Movie Monday: Get Out

Potential Spoilers. It’s difficult to have commentary on this without some spoilers.

Have you seen this meme before?

Rose: You were one of my favourites.

I’m sure you’ve seen this meme surfacing across the internet recently but have you gone to watch the movie? If you haven’t you should! In fact, here’s a the trailer:

Since seeing the trailer, I’ve been dead excited to see this film. Get Out is, on some websites, classed as a comedy horror but, personally, I see Get Out as a thriller – a satirical thriller, if that’s possible. Yes, there may be parts that have a comedic value but a comedy horror, to me, is more like the Scream movie(s). Get Out is a thriller, most definitely a thriller:

Disclaimer: I am by no means qualified to give a complete and thorough analysis on the social critique elements of this movie. This is just a personal review.

The movie is centered around the couple meet Rose’s parents for the first time. It initially seems that her parents live a domesticated suburban lifestyle but as the film progresses, the sinister motives become more apparent. 

Get Out nails a lot of poignant scenes. The first abduction, the incident with the highway cop and the inappropriateness of Rose’s dad using Obama as tool for bonding.

The script highlights the problematic nature of white liberals and the racism they think they do not have. Jordan Peele has cleverly crafted a feature film that has humour, suspense and a deeply relevant political statement. It’s refreshing the manner that Get Out deals with race. I’m sure we all know the tired Hollywood tropes when putting race as the focal point on the big screen. Regularly releasing stories on race set in historical settings gives the impression race conflict is a thing of the past. These tropes are utilised in order to not impart guilt onto white audiences but Get Out is not here to make race discourse a historic discussion. Get Out is here to make you feel uncomfortable, to point out that it is the moderate white (wo)man in contemporary society that is the problem.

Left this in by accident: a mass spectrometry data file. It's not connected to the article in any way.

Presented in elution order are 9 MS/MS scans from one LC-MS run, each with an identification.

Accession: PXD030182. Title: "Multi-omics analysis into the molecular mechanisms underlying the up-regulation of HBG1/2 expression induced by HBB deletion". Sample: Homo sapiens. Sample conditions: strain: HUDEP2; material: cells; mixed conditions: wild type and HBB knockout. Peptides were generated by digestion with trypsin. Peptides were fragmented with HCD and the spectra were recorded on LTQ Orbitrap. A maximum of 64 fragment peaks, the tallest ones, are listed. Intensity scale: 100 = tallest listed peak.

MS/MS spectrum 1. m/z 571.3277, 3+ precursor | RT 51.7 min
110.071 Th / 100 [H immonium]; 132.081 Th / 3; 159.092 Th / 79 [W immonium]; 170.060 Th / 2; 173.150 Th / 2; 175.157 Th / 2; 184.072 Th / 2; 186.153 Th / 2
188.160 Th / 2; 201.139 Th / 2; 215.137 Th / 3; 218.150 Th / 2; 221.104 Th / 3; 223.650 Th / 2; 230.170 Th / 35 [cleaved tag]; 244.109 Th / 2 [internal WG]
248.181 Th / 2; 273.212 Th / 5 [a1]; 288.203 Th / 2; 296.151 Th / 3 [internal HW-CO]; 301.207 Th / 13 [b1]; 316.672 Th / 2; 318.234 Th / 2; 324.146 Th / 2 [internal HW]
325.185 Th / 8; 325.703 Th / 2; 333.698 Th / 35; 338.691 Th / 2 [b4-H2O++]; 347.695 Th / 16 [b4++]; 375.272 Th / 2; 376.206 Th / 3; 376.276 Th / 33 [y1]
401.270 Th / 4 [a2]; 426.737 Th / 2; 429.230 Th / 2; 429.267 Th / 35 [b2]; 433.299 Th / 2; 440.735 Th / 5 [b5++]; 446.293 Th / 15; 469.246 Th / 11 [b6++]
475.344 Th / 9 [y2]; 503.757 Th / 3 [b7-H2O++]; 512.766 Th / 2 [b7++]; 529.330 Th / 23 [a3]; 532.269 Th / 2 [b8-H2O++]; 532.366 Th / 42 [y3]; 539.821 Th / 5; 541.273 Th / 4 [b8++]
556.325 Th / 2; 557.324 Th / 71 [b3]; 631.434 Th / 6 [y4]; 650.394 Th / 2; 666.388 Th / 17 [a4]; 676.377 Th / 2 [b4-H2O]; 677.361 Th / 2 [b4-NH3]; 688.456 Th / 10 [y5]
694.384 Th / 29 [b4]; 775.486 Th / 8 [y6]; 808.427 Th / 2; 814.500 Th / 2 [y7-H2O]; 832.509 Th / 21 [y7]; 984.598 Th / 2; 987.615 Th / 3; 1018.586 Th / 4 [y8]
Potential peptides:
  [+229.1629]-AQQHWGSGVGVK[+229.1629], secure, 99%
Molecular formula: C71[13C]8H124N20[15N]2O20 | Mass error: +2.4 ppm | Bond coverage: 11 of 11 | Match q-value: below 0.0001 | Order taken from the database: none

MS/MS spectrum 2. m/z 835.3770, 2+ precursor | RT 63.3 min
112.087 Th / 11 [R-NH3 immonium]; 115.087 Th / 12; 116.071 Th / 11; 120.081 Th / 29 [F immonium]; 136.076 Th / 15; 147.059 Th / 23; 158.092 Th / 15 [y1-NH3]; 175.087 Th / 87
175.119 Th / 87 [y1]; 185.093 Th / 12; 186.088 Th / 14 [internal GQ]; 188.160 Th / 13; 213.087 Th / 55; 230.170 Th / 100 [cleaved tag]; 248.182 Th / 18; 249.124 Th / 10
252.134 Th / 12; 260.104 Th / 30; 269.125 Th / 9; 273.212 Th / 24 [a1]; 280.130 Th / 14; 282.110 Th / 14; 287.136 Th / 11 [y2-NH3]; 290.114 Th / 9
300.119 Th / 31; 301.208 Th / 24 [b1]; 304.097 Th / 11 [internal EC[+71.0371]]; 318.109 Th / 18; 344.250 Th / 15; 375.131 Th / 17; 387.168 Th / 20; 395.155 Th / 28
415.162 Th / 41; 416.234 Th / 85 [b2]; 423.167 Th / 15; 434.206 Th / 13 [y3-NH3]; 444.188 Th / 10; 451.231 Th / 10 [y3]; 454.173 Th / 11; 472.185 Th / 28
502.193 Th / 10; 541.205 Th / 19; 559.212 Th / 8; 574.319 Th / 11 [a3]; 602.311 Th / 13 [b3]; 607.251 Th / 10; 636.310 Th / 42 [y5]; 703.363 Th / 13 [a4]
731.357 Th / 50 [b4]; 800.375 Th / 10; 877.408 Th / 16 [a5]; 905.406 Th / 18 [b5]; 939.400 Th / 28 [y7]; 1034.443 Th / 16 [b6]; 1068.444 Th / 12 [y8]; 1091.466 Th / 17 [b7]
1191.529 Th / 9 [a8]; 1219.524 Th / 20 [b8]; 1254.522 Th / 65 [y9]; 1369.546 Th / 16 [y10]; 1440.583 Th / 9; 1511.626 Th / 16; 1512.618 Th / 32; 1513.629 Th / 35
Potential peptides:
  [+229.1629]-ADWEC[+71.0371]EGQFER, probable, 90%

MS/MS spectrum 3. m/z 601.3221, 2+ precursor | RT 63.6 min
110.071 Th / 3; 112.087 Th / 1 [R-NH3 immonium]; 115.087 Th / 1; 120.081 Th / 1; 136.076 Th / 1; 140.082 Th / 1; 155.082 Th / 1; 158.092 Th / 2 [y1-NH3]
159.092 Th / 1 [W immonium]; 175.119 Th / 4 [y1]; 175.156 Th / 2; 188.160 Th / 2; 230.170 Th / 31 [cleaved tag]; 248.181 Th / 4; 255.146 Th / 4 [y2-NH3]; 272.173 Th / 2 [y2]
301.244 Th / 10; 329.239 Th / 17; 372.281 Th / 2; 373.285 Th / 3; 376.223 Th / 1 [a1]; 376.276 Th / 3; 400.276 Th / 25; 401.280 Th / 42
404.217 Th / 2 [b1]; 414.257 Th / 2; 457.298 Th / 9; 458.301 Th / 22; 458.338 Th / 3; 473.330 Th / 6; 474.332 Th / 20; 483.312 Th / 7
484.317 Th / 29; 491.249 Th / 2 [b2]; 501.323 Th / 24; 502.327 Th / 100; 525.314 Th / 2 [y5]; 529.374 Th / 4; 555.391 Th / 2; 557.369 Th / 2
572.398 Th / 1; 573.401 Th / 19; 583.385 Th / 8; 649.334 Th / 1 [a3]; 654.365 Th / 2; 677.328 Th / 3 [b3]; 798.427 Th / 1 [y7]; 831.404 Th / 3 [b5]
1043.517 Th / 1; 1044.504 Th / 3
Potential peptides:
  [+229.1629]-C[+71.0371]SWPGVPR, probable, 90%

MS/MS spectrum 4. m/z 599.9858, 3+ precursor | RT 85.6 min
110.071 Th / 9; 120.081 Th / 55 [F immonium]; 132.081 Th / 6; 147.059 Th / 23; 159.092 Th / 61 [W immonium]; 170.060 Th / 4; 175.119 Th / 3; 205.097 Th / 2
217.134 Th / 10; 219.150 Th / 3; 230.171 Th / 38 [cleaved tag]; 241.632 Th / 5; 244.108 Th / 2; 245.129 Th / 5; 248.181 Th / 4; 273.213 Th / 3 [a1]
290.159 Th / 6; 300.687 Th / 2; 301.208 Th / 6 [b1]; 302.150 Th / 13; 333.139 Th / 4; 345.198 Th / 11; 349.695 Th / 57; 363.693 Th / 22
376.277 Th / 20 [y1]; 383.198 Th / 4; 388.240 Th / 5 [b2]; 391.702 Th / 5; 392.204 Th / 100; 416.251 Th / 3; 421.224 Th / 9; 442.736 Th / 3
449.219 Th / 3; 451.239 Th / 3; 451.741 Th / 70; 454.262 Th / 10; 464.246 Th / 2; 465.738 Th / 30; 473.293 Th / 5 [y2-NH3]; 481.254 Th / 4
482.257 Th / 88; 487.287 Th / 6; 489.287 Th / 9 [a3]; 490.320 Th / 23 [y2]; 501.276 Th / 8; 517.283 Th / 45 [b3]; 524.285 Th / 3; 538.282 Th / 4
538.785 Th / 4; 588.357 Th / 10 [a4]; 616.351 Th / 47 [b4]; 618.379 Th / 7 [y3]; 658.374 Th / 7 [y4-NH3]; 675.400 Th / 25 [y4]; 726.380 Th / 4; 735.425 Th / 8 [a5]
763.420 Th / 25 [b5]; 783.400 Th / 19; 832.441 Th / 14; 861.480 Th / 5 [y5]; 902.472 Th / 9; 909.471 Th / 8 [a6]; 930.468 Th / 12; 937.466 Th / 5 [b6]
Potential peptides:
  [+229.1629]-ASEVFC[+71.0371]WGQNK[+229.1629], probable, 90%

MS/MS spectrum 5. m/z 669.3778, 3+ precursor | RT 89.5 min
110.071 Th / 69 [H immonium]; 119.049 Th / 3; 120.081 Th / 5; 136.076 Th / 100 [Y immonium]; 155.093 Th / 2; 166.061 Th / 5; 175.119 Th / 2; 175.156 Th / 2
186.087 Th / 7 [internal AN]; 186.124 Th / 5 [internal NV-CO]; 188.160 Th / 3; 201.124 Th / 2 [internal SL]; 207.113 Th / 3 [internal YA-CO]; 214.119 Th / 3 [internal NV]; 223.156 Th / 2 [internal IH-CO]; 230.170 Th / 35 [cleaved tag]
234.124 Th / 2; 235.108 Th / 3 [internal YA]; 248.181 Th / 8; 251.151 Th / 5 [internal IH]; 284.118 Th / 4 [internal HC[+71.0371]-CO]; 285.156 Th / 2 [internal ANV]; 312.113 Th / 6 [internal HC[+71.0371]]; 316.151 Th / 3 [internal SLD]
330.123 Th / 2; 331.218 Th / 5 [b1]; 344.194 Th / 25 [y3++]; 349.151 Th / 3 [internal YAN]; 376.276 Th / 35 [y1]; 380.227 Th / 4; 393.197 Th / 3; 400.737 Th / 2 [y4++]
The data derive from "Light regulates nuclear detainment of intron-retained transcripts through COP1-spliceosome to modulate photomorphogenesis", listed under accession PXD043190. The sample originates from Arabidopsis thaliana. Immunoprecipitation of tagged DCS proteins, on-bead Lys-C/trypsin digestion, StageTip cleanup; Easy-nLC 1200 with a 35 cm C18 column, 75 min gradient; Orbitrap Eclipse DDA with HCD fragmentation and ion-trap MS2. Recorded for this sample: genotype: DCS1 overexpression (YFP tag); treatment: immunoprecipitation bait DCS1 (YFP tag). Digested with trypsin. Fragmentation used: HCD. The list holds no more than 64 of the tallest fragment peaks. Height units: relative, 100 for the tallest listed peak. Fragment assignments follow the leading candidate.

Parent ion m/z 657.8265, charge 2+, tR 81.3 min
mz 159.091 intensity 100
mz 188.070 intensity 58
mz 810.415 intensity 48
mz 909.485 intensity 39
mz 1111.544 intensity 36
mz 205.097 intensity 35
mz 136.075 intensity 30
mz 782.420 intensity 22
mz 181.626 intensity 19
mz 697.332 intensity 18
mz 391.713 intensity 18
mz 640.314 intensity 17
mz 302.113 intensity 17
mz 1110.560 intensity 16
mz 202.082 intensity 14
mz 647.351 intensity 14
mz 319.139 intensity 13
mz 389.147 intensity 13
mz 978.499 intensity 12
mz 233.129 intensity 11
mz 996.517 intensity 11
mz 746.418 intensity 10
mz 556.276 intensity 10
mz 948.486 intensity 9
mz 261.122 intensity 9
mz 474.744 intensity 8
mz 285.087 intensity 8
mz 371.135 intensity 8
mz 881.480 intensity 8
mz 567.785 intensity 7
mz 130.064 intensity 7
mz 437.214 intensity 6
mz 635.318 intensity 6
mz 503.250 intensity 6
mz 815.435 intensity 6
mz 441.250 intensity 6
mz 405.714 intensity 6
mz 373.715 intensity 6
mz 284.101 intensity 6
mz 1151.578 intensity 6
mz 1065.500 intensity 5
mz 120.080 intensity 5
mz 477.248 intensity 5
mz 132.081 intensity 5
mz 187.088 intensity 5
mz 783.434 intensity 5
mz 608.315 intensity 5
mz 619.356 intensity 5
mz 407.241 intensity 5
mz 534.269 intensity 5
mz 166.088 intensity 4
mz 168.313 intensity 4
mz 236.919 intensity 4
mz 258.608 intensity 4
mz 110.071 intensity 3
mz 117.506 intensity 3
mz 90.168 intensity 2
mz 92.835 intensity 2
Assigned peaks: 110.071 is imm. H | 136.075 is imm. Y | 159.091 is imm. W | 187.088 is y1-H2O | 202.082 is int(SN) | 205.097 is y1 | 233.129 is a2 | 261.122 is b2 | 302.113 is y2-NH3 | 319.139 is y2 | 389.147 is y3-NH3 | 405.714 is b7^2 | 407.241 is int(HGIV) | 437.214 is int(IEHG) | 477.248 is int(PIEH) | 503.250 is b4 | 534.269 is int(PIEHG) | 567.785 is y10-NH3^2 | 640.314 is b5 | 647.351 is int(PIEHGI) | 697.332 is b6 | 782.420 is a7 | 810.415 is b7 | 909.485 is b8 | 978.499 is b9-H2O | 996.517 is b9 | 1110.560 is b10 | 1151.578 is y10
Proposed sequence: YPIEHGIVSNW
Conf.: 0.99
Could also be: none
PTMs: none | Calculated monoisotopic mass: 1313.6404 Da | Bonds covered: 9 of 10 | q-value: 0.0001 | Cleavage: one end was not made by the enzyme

There is a MLK quote that explains this better than I can.


Peele did an amazing job in creating a movie that sticks to the horror-thriller genre but combines political satire in this feature film perfectly. The issues of appropriation, fetishisation of black men and white erasure of black culture are depicted with clarity. This is artfully combined with comedy, horror and suspense.

As Jordan Peele’s feature film directional debut, Get Out has been received with much critical acclaim. Rotten Tomatoes gives the film an approval of 99%. This is a film worth watching.


One word review: Intense

Rating: 4.5 / 5


Thank you for reading this far and I hope you’ve enjoyed Movie Monday. I will be back again Wednesday for normal blog posting ( no double beauty this week). I will see you guys on Wednesday until then…



( if you’ve watched the movie, you’ll get the reference )

Blessings,

Em x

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